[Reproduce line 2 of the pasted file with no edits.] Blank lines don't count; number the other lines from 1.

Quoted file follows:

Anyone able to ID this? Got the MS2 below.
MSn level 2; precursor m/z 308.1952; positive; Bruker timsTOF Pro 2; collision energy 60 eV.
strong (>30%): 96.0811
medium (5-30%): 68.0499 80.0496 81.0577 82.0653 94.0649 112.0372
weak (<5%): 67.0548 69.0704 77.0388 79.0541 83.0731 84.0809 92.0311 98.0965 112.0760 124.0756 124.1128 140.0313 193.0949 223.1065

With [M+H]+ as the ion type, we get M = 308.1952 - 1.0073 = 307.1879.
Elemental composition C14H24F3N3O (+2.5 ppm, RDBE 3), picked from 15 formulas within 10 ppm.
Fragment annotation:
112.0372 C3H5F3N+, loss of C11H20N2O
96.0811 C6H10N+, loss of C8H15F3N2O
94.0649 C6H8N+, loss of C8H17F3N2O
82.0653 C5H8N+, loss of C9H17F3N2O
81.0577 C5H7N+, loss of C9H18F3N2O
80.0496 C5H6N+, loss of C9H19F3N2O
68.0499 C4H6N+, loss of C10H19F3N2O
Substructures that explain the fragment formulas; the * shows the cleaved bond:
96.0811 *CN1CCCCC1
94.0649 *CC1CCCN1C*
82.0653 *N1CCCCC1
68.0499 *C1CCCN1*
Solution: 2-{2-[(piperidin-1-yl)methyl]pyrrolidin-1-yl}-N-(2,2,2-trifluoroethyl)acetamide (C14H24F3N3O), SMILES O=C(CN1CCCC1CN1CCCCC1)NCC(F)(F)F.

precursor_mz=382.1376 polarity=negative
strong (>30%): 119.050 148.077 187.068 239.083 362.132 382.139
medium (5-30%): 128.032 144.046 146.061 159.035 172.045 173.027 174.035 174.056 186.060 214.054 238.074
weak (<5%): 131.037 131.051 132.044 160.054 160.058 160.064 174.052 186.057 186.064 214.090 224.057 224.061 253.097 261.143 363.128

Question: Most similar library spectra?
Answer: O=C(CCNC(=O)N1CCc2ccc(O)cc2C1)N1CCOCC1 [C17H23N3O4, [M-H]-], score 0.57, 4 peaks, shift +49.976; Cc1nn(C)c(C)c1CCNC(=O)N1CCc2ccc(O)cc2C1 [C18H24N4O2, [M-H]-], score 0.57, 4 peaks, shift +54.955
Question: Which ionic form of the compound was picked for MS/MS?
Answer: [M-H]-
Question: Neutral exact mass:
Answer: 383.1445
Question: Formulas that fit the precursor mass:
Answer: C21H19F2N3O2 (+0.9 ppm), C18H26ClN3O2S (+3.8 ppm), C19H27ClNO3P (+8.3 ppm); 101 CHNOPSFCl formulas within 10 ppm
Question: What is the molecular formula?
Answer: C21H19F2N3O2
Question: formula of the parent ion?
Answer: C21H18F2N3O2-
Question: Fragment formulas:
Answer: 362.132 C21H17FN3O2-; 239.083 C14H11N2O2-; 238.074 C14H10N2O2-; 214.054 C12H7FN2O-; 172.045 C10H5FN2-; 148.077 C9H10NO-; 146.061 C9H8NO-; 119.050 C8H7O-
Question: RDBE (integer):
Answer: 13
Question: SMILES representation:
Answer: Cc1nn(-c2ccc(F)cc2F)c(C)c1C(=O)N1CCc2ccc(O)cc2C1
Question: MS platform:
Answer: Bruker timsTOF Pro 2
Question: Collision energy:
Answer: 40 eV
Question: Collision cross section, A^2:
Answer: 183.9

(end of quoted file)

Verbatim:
MSn level 2; precursor m/z 308.1952; positive; Bruker timsTOF Pro 2; collision energy 60 eV.